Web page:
Hungry Harvest are the Food Heroes We Need

by | Jul 5, 2021 | EAT DRINK

From the many food insecurity issues created by the pandemic to the ongoing threat of food scarcity due to climate change, access to fresh produce is one of the biggest challenges we’ll face in coming years. Thankfully, Hungry Harvest is here to help.

The COVID-19 pandemic hit the country (and the world) pretty hard. The economy has been hurt in a variety of ways, from jobs lost or indefinitely put on hold to some industries changing entirely in a desperate attempt to stay afloat in a world crisis that even now has no road map in sight. Through this trickle effect, housing was one of the largest targets directly affected, along with the greatest equalizer — food. 

On average the United States wastes between 30 and 40 percent of its food supply every year, with the annual value being approximately $161 billion. In 2020 over 54 million Americans were food insecure, with 18 million of them being children. This is a massive increase from the previously recorded 37 million (and 11 million children) in 2019 — thanks, of course, to the COVID-19 pandemic.  

Having to fight with your landlord about your rent during a worldwide health crisis that is leaving no one untouched is bad enough; trying in the midst of it to ignore the fact that you have no idea where your next meal is going to come from just adds salt to the wound. Luckily there are some companies out there ready to help. 

Hungry Harvest, which was founded in 2014 by Evan Lutz, is trying to help find a solution for that. Not only do they run a produce subscription box service helping deliver fruits and vegetables that may not have otherwise survived the grocery store, in the process they are actively trying to eliminate food insecurity and waste. 

On average, about 45 percent of food is wasted. However, since 2014 Hungry Harvest has since about saved about 27 million pounds of food from landfills, while ensuring that over 1.7 million pounds of produce go to local people in need. But if we know this is an issue, why are we so comfortable with wasting food knowing that we have community members in need?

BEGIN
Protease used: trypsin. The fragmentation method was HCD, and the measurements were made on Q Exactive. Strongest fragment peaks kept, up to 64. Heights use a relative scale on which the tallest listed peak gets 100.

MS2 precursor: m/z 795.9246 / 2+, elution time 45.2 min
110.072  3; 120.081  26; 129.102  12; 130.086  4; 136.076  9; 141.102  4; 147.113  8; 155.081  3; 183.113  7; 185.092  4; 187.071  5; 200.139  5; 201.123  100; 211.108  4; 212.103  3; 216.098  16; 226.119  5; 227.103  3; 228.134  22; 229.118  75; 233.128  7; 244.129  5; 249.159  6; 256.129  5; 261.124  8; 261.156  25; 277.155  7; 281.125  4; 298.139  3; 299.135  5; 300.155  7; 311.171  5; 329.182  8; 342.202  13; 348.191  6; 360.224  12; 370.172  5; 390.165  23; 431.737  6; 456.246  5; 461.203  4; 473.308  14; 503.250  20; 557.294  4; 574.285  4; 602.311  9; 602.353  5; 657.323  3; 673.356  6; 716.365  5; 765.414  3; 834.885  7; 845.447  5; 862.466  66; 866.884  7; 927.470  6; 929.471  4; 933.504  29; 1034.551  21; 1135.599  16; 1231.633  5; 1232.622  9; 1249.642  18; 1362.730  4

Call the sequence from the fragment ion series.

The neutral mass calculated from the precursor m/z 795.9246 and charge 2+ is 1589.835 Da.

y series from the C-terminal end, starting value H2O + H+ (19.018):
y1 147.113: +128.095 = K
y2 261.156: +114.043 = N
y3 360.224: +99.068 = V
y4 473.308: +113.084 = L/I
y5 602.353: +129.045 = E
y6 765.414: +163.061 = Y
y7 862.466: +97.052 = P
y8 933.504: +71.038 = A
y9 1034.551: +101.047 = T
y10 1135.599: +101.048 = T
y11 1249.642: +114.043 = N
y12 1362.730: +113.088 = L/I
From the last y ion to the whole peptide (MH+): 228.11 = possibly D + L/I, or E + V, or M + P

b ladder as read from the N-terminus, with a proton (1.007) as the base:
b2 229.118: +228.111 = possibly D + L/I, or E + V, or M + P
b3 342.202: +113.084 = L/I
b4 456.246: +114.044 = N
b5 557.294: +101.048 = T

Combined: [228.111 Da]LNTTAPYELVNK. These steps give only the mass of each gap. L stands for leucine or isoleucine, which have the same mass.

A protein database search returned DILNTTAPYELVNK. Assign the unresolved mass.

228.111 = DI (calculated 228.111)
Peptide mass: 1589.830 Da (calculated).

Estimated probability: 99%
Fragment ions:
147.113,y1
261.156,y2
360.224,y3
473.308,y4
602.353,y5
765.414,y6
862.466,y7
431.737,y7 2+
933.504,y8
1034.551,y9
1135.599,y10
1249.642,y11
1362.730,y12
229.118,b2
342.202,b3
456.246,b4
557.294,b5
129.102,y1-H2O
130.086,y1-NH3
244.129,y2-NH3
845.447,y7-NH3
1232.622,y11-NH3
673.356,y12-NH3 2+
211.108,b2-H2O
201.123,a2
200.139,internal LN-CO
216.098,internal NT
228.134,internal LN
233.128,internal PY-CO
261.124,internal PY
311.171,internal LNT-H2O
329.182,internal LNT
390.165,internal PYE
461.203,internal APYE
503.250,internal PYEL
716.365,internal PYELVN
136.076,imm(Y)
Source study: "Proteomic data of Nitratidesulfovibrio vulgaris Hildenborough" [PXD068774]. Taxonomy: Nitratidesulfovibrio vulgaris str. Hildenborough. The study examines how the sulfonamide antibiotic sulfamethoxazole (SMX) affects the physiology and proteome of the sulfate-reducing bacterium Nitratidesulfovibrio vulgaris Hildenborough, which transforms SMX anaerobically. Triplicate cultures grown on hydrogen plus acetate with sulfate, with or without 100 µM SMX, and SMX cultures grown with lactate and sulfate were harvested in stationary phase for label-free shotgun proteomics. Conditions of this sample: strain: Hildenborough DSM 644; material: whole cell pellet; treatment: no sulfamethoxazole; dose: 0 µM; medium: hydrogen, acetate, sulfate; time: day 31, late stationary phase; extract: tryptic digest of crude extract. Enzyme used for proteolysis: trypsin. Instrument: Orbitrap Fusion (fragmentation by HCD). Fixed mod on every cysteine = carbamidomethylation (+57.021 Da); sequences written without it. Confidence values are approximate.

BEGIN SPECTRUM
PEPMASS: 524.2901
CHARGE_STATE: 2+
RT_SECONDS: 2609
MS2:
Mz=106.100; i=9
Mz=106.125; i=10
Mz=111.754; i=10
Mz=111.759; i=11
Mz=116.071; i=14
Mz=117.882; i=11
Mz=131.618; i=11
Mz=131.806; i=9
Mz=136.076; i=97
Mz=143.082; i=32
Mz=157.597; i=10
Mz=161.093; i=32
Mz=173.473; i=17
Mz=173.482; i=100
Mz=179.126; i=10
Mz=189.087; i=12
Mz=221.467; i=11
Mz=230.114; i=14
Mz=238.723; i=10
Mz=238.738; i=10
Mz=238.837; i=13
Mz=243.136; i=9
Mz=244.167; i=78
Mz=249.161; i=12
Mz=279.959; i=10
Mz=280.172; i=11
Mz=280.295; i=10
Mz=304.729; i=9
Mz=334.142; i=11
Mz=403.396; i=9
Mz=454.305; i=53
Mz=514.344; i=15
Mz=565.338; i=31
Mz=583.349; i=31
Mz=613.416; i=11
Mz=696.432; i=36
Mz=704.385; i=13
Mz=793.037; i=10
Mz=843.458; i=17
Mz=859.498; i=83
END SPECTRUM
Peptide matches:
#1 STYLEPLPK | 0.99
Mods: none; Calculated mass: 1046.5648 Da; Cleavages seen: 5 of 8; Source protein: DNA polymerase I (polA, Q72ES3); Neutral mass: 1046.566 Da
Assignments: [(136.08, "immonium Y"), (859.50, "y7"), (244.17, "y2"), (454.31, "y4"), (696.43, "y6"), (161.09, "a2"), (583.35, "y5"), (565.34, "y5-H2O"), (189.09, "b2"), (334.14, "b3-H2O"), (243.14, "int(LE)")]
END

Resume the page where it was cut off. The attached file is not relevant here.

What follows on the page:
“I think on an institutional level, the fact there really is no incentive to not waste food is a good [reason],” said Bart Creasman, Hungry Harvest’s Senior Brand Manager in Raleigh, North Carolina.

A significant cause of food waste is purely cosmetic concerns — is the food attractive? Not only will some grocery stores refuse to stock fruits or vegetables that are not visually appealing, but some farmers will not even harvest produce that isn’t considered attractive. 

“The beginning of our company was founded on ugly produce,” said Creasman. “That is certainly a big contributor. A farmer won’t even harvest  items that they don’t think will sell. ”

Photo via Hungry Harvest/Facebook

It makes sense on a surface level. You’re walking through the berry section of your local big box grocery store and are provided with two options – fire engine red strawberries that are the perfect, almost cartoonishly proportionate shape, or strawberries that are fresh and taste the same, but are a little misshapen or discolored? Odds are you chose the first batch, and in turn the second batch at some point was pitched because it didn’t sell. 

It’s a purely instictual choice, one your big box grocer is fully aware of — and they do not care. 

“It’s like a little dance,” said Creasman. “They know what we want, and we know what we want. We certainly don’t want them to throw food out, [but] we kind of want to ignore that problem as consumers, and as grocery stores there is a very easy way to ignore that problem, by throwing it away. ” 

Beyond the pandemic, our old friend climate change refuses to go away, like the party guest that can’t take a hint despite the fact that the lights are out. As climate change and its effects continue to haunt us, is the possibility of ever running out of food enough to get us to expedite how we waste food on average? Maybe… or maybe not.